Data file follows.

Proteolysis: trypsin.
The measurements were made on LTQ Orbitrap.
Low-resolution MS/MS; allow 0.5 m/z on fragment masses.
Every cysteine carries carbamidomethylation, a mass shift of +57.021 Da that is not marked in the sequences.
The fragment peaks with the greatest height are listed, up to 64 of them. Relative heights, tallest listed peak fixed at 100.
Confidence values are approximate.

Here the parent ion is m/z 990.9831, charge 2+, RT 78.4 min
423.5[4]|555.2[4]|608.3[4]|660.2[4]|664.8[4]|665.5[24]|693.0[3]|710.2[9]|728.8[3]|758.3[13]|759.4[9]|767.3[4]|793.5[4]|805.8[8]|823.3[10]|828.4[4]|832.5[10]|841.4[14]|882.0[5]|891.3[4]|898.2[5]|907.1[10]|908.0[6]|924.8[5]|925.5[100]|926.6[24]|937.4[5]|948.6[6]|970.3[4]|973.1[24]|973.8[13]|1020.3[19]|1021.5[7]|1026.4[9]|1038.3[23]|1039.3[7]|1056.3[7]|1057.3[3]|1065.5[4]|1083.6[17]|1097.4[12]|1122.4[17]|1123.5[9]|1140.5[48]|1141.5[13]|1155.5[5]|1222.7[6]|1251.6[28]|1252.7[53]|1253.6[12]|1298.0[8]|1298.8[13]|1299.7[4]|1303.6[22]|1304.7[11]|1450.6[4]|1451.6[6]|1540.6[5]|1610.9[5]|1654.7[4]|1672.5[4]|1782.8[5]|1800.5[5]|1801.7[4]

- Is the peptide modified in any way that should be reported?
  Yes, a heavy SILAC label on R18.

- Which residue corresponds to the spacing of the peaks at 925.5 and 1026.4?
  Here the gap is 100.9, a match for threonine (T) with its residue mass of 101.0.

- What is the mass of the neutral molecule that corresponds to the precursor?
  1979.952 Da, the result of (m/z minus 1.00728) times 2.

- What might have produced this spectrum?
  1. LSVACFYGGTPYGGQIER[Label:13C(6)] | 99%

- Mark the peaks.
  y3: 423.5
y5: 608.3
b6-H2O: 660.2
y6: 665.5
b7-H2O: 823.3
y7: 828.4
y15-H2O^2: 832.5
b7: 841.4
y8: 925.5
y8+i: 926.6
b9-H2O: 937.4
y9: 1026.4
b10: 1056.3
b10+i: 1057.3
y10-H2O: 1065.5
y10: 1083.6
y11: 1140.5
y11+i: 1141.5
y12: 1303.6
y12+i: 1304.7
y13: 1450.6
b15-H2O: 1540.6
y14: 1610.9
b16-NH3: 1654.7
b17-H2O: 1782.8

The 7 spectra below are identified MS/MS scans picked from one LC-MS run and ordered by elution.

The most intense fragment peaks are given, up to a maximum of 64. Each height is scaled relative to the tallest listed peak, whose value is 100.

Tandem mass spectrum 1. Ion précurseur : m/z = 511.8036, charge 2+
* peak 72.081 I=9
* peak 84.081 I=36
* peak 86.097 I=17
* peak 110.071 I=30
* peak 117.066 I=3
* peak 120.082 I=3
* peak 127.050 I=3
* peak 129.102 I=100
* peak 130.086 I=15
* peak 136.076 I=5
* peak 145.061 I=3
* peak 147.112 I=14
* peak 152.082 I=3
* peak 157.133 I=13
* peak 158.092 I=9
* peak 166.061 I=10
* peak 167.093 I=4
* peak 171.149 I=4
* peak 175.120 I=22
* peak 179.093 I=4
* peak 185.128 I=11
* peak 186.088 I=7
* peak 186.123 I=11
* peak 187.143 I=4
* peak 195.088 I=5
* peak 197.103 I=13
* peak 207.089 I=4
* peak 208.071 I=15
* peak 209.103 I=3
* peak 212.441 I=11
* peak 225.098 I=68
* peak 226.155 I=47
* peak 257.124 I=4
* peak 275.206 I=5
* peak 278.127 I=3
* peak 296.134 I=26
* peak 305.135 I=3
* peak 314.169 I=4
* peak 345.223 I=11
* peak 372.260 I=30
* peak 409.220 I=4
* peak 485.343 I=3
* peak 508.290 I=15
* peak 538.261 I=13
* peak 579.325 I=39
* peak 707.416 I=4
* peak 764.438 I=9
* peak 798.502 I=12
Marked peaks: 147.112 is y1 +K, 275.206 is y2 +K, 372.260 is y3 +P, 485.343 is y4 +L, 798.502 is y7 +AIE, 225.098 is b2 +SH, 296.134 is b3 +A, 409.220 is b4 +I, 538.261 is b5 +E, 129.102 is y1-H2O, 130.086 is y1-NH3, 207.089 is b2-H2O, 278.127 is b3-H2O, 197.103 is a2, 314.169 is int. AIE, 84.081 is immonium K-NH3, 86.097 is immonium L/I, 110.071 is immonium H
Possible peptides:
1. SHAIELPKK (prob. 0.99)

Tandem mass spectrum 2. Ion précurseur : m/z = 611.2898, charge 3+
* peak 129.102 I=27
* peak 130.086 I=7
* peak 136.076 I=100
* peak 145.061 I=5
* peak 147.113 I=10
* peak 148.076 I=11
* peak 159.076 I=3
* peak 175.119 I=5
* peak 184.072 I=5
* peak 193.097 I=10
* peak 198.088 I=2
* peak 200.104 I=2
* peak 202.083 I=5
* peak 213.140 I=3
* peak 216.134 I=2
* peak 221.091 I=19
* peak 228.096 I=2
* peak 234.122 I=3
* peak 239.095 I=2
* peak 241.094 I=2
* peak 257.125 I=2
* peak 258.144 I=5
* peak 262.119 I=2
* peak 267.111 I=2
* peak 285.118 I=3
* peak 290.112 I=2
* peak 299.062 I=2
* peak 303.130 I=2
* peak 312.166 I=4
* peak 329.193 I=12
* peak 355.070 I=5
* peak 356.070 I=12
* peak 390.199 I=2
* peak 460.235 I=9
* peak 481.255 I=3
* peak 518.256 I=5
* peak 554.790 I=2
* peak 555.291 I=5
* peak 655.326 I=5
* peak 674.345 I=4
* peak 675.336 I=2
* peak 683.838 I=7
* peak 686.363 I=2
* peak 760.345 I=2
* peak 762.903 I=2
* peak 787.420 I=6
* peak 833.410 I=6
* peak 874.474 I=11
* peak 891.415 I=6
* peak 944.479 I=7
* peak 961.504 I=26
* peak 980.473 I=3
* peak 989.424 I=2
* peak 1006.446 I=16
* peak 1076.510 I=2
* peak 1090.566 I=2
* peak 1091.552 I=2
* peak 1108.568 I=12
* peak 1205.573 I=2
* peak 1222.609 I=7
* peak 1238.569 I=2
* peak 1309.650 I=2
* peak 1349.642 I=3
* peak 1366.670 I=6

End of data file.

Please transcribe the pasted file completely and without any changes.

Proteolysis: trypsin.
The measurements were made on LTQ Orbitrap.
Low-resolution MS/MS; allow 0.5 m/z on fragment masses.
Every cysteine carries carbamidomethylation, a mass shift of +57.021 Da that is not marked in the sequences.
The fragment peaks with the greatest height are listed, up to 64 of them. Relative heights, tallest listed peak fixed at 100.
Confidence values are approximate.

Here the parent ion is m/z 990.9831, charge 2+, RT 78.4 min
423.5[4]|555.2[4]|608.3[4]|660.2[4]|664.8[4]|665.5[24]|693.0[3]|710.2[9]|728.8[3]|758.3[13]|759.4[9]|767.3[4]|793.5[4]|805.8[8]|823.3[10]|828.4[4]|832.5[10]|841.4[14]|882.0[5]|891.3[4]|898.2[5]|907.1[10]|908.0[6]|924.8[5]|925.5[100]|926.6[24]|937.4[5]|948.6[6]|970.3[4]|973.1[24]|973.8[13]|1020.3[19]|1021.5[7]|1026.4[9]|1038.3[23]|1039.3[7]|1056.3[7]|1057.3[3]|1065.5[4]|1083.6[17]|1097.4[12]|1122.4[17]|1123.5[9]|1140.5[48]|1141.5[13]|1155.5[5]|1222.7[6]|1251.6[28]|1252.7[53]|1253.6[12]|1298.0[8]|1298.8[13]|1299.7[4]|1303.6[22]|1304.7[11]|1450.6[4]|1451.6[6]|1540.6[5]|1610.9[5]|1654.7[4]|1672.5[4]|1782.8[5]|1800.5[5]|1801.7[4]

- Is the peptide modified in any way that should be reported?
  Yes, a heavy SILAC label on R18.

- Which residue corresponds to the spacing of the peaks at 925.5 and 1026.4?
  Here the gap is 100.9, a match for threonine (T) with its residue mass of 101.0.

- What is the mass of the neutral molecule that corresponds to the precursor?
  1979.952 Da, the result of (m/z minus 1.00728) times 2.

- What might have produced this spectrum?
  1. LSVACFYGGTPYGGQIER[Label:13C(6)] | 99%

- Mark the peaks.
  y3: 423.5
y5: 608.3
b6-H2O: 660.2
y6: 665.5
b7-H2O: 823.3
y7: 828.4
y15-H2O^2: 832.5
b7: 841.4
y8: 925.5
y8+i: 926.6
b9-H2O: 937.4
y9: 1026.4
b10: 1056.3
b10+i: 1057.3
y10-H2O: 1065.5
y10: 1083.6
y11: 1140.5
y11+i: 1141.5
y12: 1303.6
y12+i: 1304.7
y13: 1450.6
b15-H2O: 1540.6
y14: 1610.9
b16-NH3: 1654.7
b17-H2O: 1782.8

The 7 spectra below are identified MS/MS scans picked from one LC-MS run and ordered by elution.

The most intense fragment peaks are given, up to a maximum of 64. Each height is scaled relative to the tallest listed peak, whose value is 100.

Tandem mass spectrum 1. Ion précurseur : m/z = 511.8036, charge 2+
* peak 72.081 I=9
* peak 84.081 I=36
* peak 86.097 I=17
* peak 110.071 I=30
* peak 117.066 I=3
* peak 120.082 I=3
* peak 127.050 I=3
* peak 129.102 I=100
* peak 130.086 I=15
* peak 136.076 I=5
* peak 145.061 I=3
* peak 147.112 I=14
* peak 152.082 I=3
* peak 157.133 I=13
* peak 158.092 I=9
* peak 166.061 I=10
* peak 167.093 I=4
* peak 171.149 I=4
* peak 175.120 I=22
* peak 179.093 I=4
* peak 185.128 I=11
* peak 186.088 I=7
* peak 186.123 I=11
* peak 187.143 I=4
* peak 195.088 I=5
* peak 197.103 I=13
* peak 207.089 I=4
* peak 208.071 I=15
* peak 209.103 I=3
* peak 212.441 I=11
* peak 225.098 I=68
* peak 226.155 I=47
* peak 257.124 I=4
* peak 275.206 I=5
* peak 278.127 I=3
* peak 296.134 I=26
* peak 305.135 I=3
* peak 314.169 I=4
* peak 345.223 I=11
* peak 372.260 I=30
* peak 409.220 I=4
* peak 485.343 I=3
* peak 508.290 I=15
* peak 538.261 I=13
* peak 579.325 I=39
* peak 707.416 I=4
* peak 764.438 I=9
* peak 798.502 I=12
Marked peaks: 147.112 is y1 +K, 275.206 is y2 +K, 372.260 is y3 +P, 485.343 is y4 +L, 798.502 is y7 +AIE, 225.098 is b2 +SH, 296.134 is b3 +A, 409.220 is b4 +I, 538.261 is b5 +E, 129.102 is y1-H2O, 130.086 is y1-NH3, 207.089 is b2-H2O, 278.127 is b3-H2O, 197.103 is a2, 314.169 is int. AIE, 84.081 is immonium K-NH3, 86.097 is immonium L/I, 110.071 is immonium H
Possible peptides:
1. SHAIELPKK (prob. 0.99)

Tandem mass spectrum 2. Ion précurseur : m/z = 611.2898, charge 3+
* peak 129.102 I=27
* peak 130.086 I=7
* peak 136.076 I=100
* peak 145.061 I=5
* peak 147.113 I=10
* peak 148.076 I=11
* peak 159.076 I=3
* peak 175.119 I=5
* peak 184.072 I=5
* peak 193.097 I=10
* peak 198.088 I=2
* peak 200.104 I=2
* peak 202.083 I=5
* peak 213.140 I=3
* peak 216.134 I=2
* peak 221.091 I=19
* peak 228.096 I=2
* peak 234.122 I=3
* peak 239.095 I=2
* peak 241.094 I=2
* peak 257.125 I=2
* peak 258.144 I=5
* peak 262.119 I=2
* peak 267.111 I=2
* peak 285.118 I=3
* peak 290.112 I=2
* peak 299.062 I=2
* peak 303.130 I=2
* peak 312.166 I=4
* peak 329.193 I=12
* peak 355.070 I=5
* peak 356.070 I=12
* peak 390.199 I=2
* peak 460.235 I=9
* peak 481.255 I=3
* peak 518.256 I=5
* peak 554.790 I=2
* peak 555.291 I=5
* peak 655.326 I=5
* peak 674.345 I=4
* peak 675.336 I=2
* peak 683.838 I=7
* peak 686.363 I=2
* peak 760.345 I=2
* peak 762.903 I=2
* peak 787.420 I=6
* peak 833.410 I=6
* peak 874.474 I=11
* peak 891.415 I=6
* peak 944.479 I=7
* peak 961.504 I=26
* peak 980.473 I=3
* peak 989.424 I=2
* peak 1006.446 I=16
* peak 1076.510 I=2
* peak 1090.566 I=2
* peak 1091.552 I=2
* peak 1108.568 I=12
* peak 1205.573 I=2
* peak 1222.609 I=7
* peak 1238.569 I=2
* peak 1309.650 I=2
* peak 1349.642 I=3
* peak 1366.670 I=6